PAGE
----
Rwanda’s mountainous topography and infrastructure makes medical supply delivery unreliable – with between 25 to 40 per cent of all temperature-sensitive medical supplies wasted due to inconsistent cold-chain infrastructure. Rural clinics face stockouts, and patients in need of specialized supplies are unable to acquire them. Zipline, a US-based health logistics company, addresses this issue by using drones to deliver medical supplies to district hospitals and rural health centres.
The Hard to Reach
Patients of Rwandan rural and remote health facilities.
Several lessons were gleaned from this study:
- Partnership with the Public Sector: the company relied on a great degree of flexibility on the part of the Rwandan government, to update its air space regulations. Similarly, the collaboration with the Rwandan Biomedical Centre ensured that Zipline is not solely responsible for procuring essential medicine and conducting quality assurance controls.
- Regulatory and Technical Hurdles: By operating in small countries, the regulatory and technical hurdles for Zipline’s operations were manageable, allowing it to establish transparency in assuring the safety of everyday operations.
- Integration into Supply-Chain: Zipline’s service was well-integrated into the existing medical supply chain in Rwanda. The company filled a substantial gap in Rwanda’s health care logistics as opposed to replacing existing logistics.
- Scale is Essential to Keep Cost Low: The costs of purchasing, building, and maintaining infrastructure, and operating drones can be substantial. There is some indication that, if done at scale, the delivery operations could increase medical products’ availability and reduce the average cost per delivery.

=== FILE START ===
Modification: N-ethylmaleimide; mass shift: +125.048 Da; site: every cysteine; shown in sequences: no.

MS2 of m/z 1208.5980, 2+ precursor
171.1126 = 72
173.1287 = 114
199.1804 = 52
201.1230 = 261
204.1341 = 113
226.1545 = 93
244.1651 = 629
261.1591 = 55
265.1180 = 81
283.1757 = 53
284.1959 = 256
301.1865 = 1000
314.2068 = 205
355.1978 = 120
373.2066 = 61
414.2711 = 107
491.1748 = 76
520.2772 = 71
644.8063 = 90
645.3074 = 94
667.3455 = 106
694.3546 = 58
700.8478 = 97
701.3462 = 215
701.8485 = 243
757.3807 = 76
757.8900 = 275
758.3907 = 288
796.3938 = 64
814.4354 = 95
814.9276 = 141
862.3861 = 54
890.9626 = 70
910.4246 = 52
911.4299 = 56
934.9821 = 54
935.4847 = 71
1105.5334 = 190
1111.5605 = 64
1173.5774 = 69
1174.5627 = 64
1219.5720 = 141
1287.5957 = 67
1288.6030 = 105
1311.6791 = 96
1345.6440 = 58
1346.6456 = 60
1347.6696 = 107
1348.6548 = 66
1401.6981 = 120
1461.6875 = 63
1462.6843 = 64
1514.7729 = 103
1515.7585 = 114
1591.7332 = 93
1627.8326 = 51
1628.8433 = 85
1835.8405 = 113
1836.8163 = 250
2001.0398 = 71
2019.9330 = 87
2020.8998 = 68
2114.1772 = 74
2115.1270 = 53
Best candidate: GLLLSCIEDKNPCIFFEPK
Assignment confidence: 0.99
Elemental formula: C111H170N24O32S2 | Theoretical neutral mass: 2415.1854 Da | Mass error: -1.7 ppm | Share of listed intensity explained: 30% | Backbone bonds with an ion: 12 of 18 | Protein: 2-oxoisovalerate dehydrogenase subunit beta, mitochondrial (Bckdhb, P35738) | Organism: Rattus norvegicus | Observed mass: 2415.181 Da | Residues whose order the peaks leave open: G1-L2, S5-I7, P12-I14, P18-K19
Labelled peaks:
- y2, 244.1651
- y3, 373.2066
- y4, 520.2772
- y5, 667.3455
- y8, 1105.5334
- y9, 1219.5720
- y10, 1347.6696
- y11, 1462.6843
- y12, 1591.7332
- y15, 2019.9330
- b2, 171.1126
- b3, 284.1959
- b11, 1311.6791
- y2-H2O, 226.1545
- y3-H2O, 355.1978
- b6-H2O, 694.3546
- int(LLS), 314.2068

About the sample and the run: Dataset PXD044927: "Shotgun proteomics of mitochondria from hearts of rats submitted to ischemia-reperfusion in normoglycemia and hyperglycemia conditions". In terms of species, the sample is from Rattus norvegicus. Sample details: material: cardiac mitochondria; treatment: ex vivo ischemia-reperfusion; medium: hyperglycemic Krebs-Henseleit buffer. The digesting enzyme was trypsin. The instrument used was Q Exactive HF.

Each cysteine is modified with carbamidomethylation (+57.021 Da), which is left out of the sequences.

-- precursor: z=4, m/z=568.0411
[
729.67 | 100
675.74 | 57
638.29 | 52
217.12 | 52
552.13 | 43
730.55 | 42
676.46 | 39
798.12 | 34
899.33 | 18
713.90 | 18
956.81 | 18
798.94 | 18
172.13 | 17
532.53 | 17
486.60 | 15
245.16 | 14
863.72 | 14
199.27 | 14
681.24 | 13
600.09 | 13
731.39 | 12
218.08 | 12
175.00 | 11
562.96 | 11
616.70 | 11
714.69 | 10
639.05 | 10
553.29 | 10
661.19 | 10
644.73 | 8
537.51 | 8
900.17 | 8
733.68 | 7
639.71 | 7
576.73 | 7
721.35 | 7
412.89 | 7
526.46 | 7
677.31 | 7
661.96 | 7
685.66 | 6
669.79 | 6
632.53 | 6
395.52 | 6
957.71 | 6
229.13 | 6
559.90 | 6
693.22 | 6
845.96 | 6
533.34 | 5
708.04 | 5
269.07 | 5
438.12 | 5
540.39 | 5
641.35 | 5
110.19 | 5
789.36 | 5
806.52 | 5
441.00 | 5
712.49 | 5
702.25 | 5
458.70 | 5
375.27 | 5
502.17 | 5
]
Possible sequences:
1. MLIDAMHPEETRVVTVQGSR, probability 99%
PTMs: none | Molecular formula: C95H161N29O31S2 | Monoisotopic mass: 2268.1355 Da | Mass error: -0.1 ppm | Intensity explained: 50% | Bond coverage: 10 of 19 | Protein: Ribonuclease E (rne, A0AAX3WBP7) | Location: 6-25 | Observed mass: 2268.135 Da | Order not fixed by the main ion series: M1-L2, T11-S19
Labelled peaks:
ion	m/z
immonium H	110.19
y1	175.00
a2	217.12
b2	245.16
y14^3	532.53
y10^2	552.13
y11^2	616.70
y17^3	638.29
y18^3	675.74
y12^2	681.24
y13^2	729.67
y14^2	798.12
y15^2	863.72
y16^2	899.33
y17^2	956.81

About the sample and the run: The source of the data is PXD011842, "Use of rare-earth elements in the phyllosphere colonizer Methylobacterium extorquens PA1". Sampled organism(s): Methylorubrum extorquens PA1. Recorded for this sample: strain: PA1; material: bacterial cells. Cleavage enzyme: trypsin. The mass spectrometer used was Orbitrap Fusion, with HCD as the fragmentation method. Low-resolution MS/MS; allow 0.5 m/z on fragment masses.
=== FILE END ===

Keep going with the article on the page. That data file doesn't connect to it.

- Comparing Investment for Long-term Impact: It is important to consider the opportunity cost of side-lining traditional alternatives. Foregoing investments in roads could have an impact on other important social and economic indicators. Nonetheless, the comparison is indicative of the kinds of economic trade-offs involved in assessing the construction and set-up of drone delivery systems.
- Understanding Rural Needs: Zipline appears effective in increasing access to medical supplies. To determine impact, we must better understand the needs of patients in rural communities, and the implications for health system development, including the availability of trained medical personnel and technical equipment.
This research was made possible through the Reach Alliance, a partnership between the University of Toronto’s Munk School of Global Affairs & Public Policy and the Mastercard Center for Inclusive Growth. Research was also funded by the Ralph and Roz Halbert Professorship of Innovation at the Munk School of Global Affairs & Public Policy. We express our gratitude and appreciation to those we met and interviewed. We are also grateful to Professor Anita McGahan for her mentorship through this research project, and Reach Project Officers Anushree Warrier and Siddhartha Sengupta for their guidance in the early stages of the project.
This research was vetted and received approval from the Ethics Review Board at the University of Toronto. This research was conducted virtually during the COVID-19 pandemic in compliance with local public health measures.